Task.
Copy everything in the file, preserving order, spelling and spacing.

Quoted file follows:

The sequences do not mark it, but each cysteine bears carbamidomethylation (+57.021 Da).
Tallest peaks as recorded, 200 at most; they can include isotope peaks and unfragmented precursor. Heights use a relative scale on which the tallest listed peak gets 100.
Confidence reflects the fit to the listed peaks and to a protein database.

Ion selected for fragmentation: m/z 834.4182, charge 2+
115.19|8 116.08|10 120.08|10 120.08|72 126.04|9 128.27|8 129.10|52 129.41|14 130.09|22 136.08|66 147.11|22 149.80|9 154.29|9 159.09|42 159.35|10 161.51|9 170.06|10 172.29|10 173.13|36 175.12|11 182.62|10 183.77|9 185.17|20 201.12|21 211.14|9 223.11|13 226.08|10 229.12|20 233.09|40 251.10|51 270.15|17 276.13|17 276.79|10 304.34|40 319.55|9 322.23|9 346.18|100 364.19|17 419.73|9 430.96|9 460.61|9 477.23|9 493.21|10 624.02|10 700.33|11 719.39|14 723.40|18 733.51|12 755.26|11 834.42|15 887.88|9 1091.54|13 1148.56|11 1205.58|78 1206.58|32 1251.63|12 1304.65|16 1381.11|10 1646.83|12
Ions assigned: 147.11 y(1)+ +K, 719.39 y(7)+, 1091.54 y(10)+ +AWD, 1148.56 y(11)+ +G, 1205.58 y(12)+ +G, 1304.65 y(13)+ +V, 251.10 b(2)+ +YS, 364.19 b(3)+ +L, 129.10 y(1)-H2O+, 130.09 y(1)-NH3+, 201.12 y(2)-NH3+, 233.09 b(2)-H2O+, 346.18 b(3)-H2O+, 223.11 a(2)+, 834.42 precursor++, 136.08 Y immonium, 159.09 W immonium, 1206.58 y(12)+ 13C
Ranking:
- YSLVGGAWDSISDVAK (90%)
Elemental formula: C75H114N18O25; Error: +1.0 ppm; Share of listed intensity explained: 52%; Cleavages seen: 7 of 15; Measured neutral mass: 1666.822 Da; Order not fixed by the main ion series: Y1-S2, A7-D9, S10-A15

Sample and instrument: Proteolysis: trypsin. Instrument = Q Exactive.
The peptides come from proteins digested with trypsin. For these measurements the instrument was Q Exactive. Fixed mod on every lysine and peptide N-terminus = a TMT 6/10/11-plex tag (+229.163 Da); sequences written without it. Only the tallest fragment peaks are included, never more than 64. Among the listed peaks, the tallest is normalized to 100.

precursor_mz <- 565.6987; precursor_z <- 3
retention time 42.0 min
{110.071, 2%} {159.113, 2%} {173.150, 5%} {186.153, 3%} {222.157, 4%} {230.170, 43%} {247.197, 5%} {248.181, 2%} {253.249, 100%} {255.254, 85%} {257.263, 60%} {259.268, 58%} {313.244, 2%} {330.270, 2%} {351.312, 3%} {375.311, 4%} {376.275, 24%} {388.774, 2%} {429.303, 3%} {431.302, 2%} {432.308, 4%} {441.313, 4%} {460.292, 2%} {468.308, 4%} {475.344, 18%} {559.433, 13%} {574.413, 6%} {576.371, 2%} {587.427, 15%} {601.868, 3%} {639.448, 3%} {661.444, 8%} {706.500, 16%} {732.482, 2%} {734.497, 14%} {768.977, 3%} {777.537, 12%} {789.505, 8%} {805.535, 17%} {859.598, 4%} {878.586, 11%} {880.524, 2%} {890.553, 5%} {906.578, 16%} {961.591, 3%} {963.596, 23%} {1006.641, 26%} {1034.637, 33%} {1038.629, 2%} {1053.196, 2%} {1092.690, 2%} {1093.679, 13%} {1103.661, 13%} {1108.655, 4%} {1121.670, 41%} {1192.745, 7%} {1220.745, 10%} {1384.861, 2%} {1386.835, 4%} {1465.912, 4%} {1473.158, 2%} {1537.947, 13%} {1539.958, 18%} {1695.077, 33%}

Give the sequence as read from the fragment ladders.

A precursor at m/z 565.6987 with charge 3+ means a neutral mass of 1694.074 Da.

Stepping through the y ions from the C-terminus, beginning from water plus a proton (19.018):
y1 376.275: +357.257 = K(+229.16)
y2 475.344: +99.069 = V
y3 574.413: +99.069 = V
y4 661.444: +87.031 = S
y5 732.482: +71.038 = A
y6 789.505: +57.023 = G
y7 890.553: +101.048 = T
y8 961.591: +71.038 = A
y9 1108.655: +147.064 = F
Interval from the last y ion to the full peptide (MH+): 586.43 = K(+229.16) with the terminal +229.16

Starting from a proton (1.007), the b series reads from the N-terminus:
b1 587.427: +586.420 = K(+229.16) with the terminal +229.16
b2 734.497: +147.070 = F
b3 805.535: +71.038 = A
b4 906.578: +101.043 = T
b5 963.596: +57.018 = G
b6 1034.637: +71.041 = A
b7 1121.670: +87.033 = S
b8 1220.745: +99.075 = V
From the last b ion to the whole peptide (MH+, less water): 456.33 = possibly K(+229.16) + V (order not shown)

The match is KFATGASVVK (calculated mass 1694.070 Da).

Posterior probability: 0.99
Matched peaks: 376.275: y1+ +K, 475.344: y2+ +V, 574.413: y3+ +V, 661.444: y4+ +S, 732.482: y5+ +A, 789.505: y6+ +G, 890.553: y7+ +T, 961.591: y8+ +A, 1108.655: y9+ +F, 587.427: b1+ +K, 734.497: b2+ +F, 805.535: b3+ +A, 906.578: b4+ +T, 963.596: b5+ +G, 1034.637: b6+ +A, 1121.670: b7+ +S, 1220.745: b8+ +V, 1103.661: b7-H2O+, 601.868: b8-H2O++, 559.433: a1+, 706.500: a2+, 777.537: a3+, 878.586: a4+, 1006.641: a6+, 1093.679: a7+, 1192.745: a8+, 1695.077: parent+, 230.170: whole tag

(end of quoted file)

The sequences do not mark it, but each cysteine bears carbamidomethylation (+57.021 Da).
Tallest peaks as recorded, 200 at most; they can include isotope peaks and unfragmented precursor. Heights use a relative scale on which the tallest listed peak gets 100.
Confidence reflects the fit to the listed peaks and to a protein database.

Ion selected for fragmentation: m/z 834.4182, charge 2+
115.19|8 116.08|10 120.08|10 120.08|72 126.04|9 128.27|8 129.10|52 129.41|14 130.09|22 136.08|66 147.11|22 149.80|9 154.29|9 159.09|42 159.35|10 161.51|9 170.06|10 172.29|10 173.13|36 175.12|11 182.62|10 183.77|9 185.17|20 201.12|21 211.14|9 223.11|13 226.08|10 229.12|20 233.09|40 251.10|51 270.15|17 276.13|17 276.79|10 304.34|40 319.55|9 322.23|9 346.18|100 364.19|17 419.73|9 430.96|9 460.61|9 477.23|9 493.21|10 624.02|10 700.33|11 719.39|14 723.40|18 733.51|12 755.26|11 834.42|15 887.88|9 1091.54|13 1148.56|11 1205.58|78 1206.58|32 1251.63|12 1304.65|16 1381.11|10 1646.83|12
Ions assigned: 147.11 y(1)+ +K, 719.39 y(7)+, 1091.54 y(10)+ +AWD, 1148.56 y(11)+ +G, 1205.58 y(12)+ +G, 1304.65 y(13)+ +V, 251.10 b(2)+ +YS, 364.19 b(3)+ +L, 129.10 y(1)-H2O+, 130.09 y(1)-NH3+, 201.12 y(2)-NH3+, 233.09 b(2)-H2O+, 346.18 b(3)-H2O+, 223.11 a(2)+, 834.42 precursor++, 136.08 Y immonium, 159.09 W immonium, 1206.58 y(12)+ 13C
Ranking:
- YSLVGGAWDSISDVAK (90%)
Elemental formula: C75H114N18O25; Error: +1.0 ppm; Share of listed intensity explained: 52%; Cleavages seen: 7 of 15; Measured neutral mass: 1666.822 Da; Order not fixed by the main ion series: Y1-S2, A7-D9, S10-A15

Sample and instrument: Proteolysis: trypsin. Instrument = Q Exactive.
The peptides come from proteins digested with trypsin. For these measurements the instrument was Q Exactive. Fixed mod on every lysine and peptide N-terminus = a TMT 6/10/11-plex tag (+229.163 Da); sequences written without it. Only the tallest fragment peaks are included, never more than 64. Among the listed peaks, the tallest is normalized to 100.

precursor_mz <- 565.6987; precursor_z <- 3
retention time 42.0 min
{110.071, 2%} {159.113, 2%} {173.150, 5%} {186.153, 3%} {222.157, 4%} {230.170, 43%} {247.197, 5%} {248.181, 2%} {253.249, 100%} {255.254, 85%} {257.263, 60%} {259.268, 58%} {313.244, 2%} {330.270, 2%} {351.312, 3%} {375.311, 4%} {376.275, 24%} {388.774, 2%} {429.303, 3%} {431.302, 2%} {432.308, 4%} {441.313, 4%} {460.292, 2%} {468.308, 4%} {475.344, 18%} {559.433, 13%} {574.413, 6%} {576.371, 2%} {587.427, 15%} {601.868, 3%} {639.448, 3%} {661.444, 8%} {706.500, 16%} {732.482, 2%} {734.497, 14%} {768.977, 3%} {777.537, 12%} {789.505, 8%} {805.535, 17%} {859.598, 4%} {878.586, 11%} {880.524, 2%} {890.553, 5%} {906.578, 16%} {961.591, 3%} {963.596, 23%} {1006.641, 26%} {1034.637, 33%} {1038.629, 2%} {1053.196, 2%} {1092.690, 2%} {1093.679, 13%} {1103.661, 13%} {1108.655, 4%} {1121.670, 41%} {1192.745, 7%} {1220.745, 10%} {1384.861, 2%} {1386.835, 4%} {1465.912, 4%} {1473.158, 2%} {1537.947, 13%} {1539.958, 18%} {1695.077, 33%}

Give the sequence as read from the fragment ladders.

A precursor at m/z 565.6987 with charge 3+ means a neutral mass of 1694.074 Da.

Stepping through the y ions from the C-terminus, beginning from water plus a proton (19.018):
y1 376.275: +357.257 = K(+229.16)
y2 475.344: +99.069 = V
y3 574.413: +99.069 = V
y4 661.444: +87.031 = S
y5 732.482: +71.038 = A
y6 789.505: +57.023 = G
y7 890.553: +101.048 = T
y8 961.591: +71.038 = A
y9 1108.655: +147.064 = F
Interval from the last y ion to the full peptide (MH+): 586.43 = K(+229.16) with the terminal +229.16

Starting from a proton (1.007), the b series reads from the N-terminus:
b1 587.427: +586.420 = K(+229.16) with the terminal +229.16
b2 734.497: +147.070 = F
b3 805.535: +71.038 = A
b4 906.578: +101.043 = T
b5 963.596: +57.018 = G
b6 1034.637: +71.041 = A
b7 1121.670: +87.033 = S
b8 1220.745: +99.075 = V
From the last b ion to the whole peptide (MH+, less water): 456.33 = possibly K(+229.16) + V (order not shown)

The match is KFATGASVVK (calculated mass 1694.070 Da).

Posterior probability: 0.99
Matched peaks: 376.275: y1+ +K, 475.344: y2+ +V, 574.413: y3+ +V, 661.444: y4+ +S, 732.482: y5+ +A, 789.505: y6+ +G, 890.553: y7+ +T, 961.591: y8+ +A, 1108.655: y9+ +F, 587.427: b1+ +K, 734.497: b2+ +F, 805.535: b3+ +A, 906.578: b4+ +T, 963.596: b5+ +G, 1034.637: b6+ +A, 1121.670: b7+ +S, 1220.745: b8+ +V, 1103.661: b7-H2O+, 601.868: b8-H2O++, 559.433: a1+, 706.500: a2+, 777.537: a3+, 878.586: a4+, 1006.641: a6+, 1093.679: a7+, 1192.745: a8+, 1695.077: parent+, 230.170: whole tag